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Analysis of the Protect America Act
....The key provision of S.1927 is new section 105A of FISA (see page 2), which categorically excludes from FISA's requirements any and all "surveillance directed at a person reasonably believed to be located outside of the United States."
For surveillance to come within this exemption, there is no requirement that it be conducted outside the U.S.; no requirement that the person at whom it is "directed" be an agent of a foreign power or in any way connected to terrorism or other wrongdoing; and no requirement that the surveillance does not also encompass communications of U.S. persons. Indeed, if read literally, it would exclude from FISA any surveillance that is in some sense "directed" both at persons overseas and at persons in the U.S.
The key term, obviously, is "directed at." The bill includes no definition of it....
As I understand new sections 105B and 105C, even if the surveillance is "directed at" foreigners, and therefore is no longer governed by the existing FISA requirements, if the DNI and AG wish to authorize "acquisition of foreign intelligence information concerning persons reasonably believed to be outside the United States," they will still have to do at least two things:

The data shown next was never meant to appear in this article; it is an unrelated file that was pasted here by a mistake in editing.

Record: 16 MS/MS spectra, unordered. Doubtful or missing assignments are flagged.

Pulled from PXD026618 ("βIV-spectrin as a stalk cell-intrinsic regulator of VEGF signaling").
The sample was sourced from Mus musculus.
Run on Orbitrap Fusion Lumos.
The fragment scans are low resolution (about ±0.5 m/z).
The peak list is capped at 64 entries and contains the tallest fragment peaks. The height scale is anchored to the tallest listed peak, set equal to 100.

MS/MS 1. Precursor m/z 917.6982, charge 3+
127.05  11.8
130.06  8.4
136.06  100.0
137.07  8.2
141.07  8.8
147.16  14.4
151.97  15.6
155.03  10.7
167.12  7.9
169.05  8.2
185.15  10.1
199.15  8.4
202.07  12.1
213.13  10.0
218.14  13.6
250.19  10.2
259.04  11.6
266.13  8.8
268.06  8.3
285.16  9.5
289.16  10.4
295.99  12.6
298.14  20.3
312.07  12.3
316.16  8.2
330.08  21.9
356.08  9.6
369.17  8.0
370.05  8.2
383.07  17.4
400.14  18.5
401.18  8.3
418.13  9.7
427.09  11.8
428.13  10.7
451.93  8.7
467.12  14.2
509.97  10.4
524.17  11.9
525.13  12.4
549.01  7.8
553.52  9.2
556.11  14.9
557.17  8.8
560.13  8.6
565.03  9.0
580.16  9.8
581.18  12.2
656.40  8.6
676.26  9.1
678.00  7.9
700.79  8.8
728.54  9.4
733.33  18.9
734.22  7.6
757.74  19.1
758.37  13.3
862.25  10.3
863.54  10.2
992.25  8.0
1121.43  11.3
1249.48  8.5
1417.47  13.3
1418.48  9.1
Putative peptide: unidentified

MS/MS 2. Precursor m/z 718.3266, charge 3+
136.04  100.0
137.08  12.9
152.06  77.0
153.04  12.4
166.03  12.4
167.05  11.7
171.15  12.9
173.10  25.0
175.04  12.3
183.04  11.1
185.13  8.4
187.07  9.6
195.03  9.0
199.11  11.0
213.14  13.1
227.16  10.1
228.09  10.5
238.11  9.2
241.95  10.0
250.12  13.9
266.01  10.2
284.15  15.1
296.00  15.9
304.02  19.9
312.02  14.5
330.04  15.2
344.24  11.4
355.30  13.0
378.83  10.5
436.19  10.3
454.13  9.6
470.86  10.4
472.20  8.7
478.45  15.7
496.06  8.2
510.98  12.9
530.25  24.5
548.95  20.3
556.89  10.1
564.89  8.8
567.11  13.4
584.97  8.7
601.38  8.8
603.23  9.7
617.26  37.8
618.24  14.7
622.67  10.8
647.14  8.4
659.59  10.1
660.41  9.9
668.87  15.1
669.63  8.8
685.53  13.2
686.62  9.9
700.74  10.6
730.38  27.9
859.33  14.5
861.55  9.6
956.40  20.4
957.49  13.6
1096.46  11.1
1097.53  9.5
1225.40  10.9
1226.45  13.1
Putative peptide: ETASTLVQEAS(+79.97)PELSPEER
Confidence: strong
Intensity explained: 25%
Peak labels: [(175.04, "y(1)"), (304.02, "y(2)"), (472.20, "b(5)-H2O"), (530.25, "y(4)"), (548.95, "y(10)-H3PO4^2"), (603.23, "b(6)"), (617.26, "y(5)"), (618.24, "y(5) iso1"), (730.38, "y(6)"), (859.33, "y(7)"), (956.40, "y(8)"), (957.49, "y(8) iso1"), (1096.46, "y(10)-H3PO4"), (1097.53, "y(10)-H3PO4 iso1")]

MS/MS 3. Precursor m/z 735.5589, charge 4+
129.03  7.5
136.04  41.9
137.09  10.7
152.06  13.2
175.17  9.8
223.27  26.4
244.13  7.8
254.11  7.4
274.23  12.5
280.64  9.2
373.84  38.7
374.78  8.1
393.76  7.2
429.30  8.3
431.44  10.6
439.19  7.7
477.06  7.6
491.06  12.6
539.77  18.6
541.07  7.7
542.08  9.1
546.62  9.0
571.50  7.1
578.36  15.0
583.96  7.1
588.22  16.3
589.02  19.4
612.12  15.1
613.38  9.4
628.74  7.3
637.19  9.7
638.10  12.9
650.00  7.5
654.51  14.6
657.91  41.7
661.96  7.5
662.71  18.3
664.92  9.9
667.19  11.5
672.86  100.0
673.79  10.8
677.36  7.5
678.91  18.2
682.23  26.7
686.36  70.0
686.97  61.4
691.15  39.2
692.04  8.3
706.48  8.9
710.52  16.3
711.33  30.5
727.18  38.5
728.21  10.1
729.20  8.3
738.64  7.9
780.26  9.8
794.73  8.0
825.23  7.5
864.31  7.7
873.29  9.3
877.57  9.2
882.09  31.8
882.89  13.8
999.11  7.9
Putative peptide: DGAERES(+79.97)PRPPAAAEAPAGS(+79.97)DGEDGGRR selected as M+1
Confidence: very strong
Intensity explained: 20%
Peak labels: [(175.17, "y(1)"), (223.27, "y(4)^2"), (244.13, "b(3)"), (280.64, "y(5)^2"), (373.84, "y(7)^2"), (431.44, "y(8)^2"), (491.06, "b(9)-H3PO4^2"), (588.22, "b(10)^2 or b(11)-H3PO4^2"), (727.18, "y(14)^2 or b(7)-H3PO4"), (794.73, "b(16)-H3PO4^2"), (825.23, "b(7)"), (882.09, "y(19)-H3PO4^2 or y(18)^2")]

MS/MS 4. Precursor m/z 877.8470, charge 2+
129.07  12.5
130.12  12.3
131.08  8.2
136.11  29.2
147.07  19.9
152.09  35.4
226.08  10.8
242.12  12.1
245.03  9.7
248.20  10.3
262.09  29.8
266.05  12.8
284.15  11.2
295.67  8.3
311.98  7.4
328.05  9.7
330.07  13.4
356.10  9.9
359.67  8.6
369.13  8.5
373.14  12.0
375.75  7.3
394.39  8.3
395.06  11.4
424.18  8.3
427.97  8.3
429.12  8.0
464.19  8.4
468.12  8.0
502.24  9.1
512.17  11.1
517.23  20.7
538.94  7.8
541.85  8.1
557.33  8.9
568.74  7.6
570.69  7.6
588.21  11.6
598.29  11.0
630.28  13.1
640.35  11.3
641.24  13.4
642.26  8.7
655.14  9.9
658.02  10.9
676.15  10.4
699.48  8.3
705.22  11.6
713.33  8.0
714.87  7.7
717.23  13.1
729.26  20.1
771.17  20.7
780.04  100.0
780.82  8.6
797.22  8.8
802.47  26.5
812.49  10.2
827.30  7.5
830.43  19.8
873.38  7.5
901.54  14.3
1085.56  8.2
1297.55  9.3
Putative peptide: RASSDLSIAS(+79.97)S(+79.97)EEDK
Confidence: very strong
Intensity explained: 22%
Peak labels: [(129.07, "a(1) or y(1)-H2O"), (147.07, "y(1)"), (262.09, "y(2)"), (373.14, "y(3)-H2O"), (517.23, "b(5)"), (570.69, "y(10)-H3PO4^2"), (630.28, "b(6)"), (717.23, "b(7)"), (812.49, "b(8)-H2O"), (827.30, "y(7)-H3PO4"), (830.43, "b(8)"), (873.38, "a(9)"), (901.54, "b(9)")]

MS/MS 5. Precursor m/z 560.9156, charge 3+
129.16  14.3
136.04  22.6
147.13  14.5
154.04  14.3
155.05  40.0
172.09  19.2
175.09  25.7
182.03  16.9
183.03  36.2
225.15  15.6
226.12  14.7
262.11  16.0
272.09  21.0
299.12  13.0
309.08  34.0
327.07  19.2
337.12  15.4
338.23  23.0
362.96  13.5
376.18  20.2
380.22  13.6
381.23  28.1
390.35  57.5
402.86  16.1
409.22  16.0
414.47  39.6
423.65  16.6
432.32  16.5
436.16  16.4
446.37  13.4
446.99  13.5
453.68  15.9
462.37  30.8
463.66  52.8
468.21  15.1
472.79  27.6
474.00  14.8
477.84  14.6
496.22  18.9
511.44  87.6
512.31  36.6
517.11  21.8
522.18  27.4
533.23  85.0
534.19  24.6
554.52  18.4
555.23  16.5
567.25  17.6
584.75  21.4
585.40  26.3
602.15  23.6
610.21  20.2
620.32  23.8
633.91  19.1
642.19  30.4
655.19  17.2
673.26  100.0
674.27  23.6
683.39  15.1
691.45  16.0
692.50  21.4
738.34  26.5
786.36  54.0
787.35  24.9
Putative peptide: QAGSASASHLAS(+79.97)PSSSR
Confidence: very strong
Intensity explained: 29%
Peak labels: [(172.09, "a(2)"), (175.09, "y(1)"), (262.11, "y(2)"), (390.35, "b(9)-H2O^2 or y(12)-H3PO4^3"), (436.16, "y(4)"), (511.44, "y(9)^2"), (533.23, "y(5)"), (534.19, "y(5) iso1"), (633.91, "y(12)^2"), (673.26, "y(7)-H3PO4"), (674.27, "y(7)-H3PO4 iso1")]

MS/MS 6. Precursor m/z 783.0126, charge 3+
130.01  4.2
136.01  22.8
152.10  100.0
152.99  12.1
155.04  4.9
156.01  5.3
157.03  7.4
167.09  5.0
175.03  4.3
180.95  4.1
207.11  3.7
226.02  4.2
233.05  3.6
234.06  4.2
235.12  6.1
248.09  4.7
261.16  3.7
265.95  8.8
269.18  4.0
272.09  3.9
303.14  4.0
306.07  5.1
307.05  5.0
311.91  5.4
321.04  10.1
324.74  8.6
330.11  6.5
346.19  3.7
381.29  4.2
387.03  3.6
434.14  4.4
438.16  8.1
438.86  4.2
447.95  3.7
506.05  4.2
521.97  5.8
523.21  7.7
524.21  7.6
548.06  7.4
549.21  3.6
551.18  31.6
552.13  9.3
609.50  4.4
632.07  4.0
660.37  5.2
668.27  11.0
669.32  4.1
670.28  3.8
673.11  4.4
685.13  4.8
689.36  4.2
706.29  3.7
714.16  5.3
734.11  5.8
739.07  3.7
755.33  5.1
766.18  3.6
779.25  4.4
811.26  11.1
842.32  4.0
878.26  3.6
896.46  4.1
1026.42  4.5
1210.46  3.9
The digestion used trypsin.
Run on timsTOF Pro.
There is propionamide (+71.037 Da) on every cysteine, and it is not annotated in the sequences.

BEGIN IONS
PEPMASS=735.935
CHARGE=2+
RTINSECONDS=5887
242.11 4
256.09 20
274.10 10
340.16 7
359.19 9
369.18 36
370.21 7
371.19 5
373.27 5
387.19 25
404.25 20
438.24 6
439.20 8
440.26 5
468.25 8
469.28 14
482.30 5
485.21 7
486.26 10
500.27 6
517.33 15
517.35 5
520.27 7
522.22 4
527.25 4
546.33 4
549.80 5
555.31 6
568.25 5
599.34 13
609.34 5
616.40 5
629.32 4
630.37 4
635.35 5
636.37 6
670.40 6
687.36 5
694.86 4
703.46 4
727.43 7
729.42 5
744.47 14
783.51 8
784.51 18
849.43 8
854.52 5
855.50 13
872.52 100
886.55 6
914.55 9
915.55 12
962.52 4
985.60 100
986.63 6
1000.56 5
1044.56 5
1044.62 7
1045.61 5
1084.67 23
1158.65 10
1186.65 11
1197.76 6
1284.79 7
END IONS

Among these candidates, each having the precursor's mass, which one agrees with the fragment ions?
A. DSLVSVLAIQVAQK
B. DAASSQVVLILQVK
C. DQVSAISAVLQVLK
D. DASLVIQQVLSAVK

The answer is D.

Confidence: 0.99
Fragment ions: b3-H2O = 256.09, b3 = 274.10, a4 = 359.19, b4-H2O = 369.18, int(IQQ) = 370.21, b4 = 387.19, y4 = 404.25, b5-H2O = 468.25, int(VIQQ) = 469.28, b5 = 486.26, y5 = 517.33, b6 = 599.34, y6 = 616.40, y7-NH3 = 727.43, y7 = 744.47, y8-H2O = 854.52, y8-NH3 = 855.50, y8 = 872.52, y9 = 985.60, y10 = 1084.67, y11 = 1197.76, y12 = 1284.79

(i) meet certain minimization requirements (page 3); and
(ii) make a one-time submission to the FISA Court (see page 9) of the "procedures by which the Government determines that acquisitions conducted pursuant to section 105B do not constitute electronic surveillance" (i.e., are not covered by FISA). (The procedures would have to be updated and resubmitted annually.) In other words, the DNI and AG would have to explain to the FISA Court how it is that they determine that a certain category of surveillance is not "directed at a person reasonably believed to be located outside of the United States."
The FISA Court would then be required to determine whether those procedures for satisfying the "directed at" exemption "are reasonably designed to ensure that acquisitions conducted pursuant to [the surveillance] do not constitute electronic surveillance." In making this already deferential determination, "[t]he court’s review shall be limited to whether the Government's determination is clearly erroneous."
The DNI and AG would also have to certify (page 3) that a "significant purpose" of this new, non-FISA-compliant surveillance "is to obtain foreign intelligence information." This doesn't exclude the possibility that another purpose -- another significant or predominant purpose, even -- could be to obtain information not related to "foreign intelligence." Moreover, there would be no real way of enforcing even this modest certification requirement. It would come before the FISA Court, if at all, only indirectly, if someone receiving an order for assistance -- i.e., a serivce provider -- challenges the legality of the directive they've received, in which case a FISA judge must determine whether the directive to the service provider is unlawful (page 7).
For further analysis see more at balkinization...